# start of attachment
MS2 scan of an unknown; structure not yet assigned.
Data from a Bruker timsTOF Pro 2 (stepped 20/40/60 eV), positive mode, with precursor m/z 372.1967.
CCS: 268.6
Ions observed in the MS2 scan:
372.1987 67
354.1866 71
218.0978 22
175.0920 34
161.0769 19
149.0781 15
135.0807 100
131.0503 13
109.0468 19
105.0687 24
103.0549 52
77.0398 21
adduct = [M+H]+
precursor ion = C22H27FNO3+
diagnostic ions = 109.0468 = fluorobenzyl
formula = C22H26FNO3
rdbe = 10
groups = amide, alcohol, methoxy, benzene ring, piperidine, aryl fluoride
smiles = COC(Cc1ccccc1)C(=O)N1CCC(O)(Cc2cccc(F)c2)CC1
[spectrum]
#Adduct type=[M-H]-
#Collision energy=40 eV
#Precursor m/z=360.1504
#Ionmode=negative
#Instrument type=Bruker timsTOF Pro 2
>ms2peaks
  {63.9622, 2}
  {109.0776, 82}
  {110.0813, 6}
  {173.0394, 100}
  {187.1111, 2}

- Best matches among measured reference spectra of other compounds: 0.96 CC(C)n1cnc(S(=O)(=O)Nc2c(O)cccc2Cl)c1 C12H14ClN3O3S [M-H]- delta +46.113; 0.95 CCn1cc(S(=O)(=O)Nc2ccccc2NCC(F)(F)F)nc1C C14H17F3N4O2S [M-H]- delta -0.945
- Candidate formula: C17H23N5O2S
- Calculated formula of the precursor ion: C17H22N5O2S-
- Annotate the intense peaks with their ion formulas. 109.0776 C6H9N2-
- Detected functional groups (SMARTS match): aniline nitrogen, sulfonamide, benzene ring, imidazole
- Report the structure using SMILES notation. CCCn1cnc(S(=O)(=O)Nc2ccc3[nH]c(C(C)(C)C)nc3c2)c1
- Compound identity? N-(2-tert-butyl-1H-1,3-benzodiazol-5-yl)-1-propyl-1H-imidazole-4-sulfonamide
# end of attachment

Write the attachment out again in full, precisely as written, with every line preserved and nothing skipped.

MS2 scan of an unknown; structure not yet assigned.
Data from a Bruker timsTOF Pro 2 (stepped 20/40/60 eV), positive mode, with precursor m/z 372.1967.
CCS: 268.6
Ions observed in the MS2 scan:
372.1987 67
354.1866 71
218.0978 22
175.0920 34
161.0769 19
149.0781 15
135.0807 100
131.0503 13
109.0468 19
105.0687 24
103.0549 52
77.0398 21
adduct = [M+H]+
precursor ion = C22H27FNO3+
diagnostic ions = 109.0468 = fluorobenzyl
formula = C22H26FNO3
rdbe = 10
groups = amide, alcohol, methoxy, benzene ring, piperidine, aryl fluoride
smiles = COC(Cc1ccccc1)C(=O)N1CCC(O)(Cc2cccc(F)c2)CC1
[spectrum]
#Adduct type=[M-H]-
#Collision energy=40 eV
#Precursor m/z=360.1504
#Ionmode=negative
#Instrument type=Bruker timsTOF Pro 2
>ms2peaks
  {63.9622, 2}
  {109.0776, 82}
  {110.0813, 6}
  {173.0394, 100}
  {187.1111, 2}

- Best matches among measured reference spectra of other compounds: 0.96 CC(C)n1cnc(S(=O)(=O)Nc2c(O)cccc2Cl)c1 C12H14ClN3O3S [M-H]- delta +46.113; 0.95 CCn1cc(S(=O)(=O)Nc2ccccc2NCC(F)(F)F)nc1C C14H17F3N4O2S [M-H]- delta -0.945
- Candidate formula: C17H23N5O2S
- Calculated formula of the precursor ion: C17H22N5O2S-
- Annotate the intense peaks with their ion formulas. 109.0776 C6H9N2-
- Detected functional groups (SMARTS match): aniline nitrogen, sulfonamide, benzene ring, imidazole
- Report the structure using SMILES notation. CCCn1cnc(S(=O)(=O)Nc2ccc3[nH]c(C(C)(C)C)nc3c2)c1
- Compound identity? N-(2-tert-butyl-1H-1,3-benzodiazol-5-yl)-1-propyl-1H-imidazole-4-sulfonamide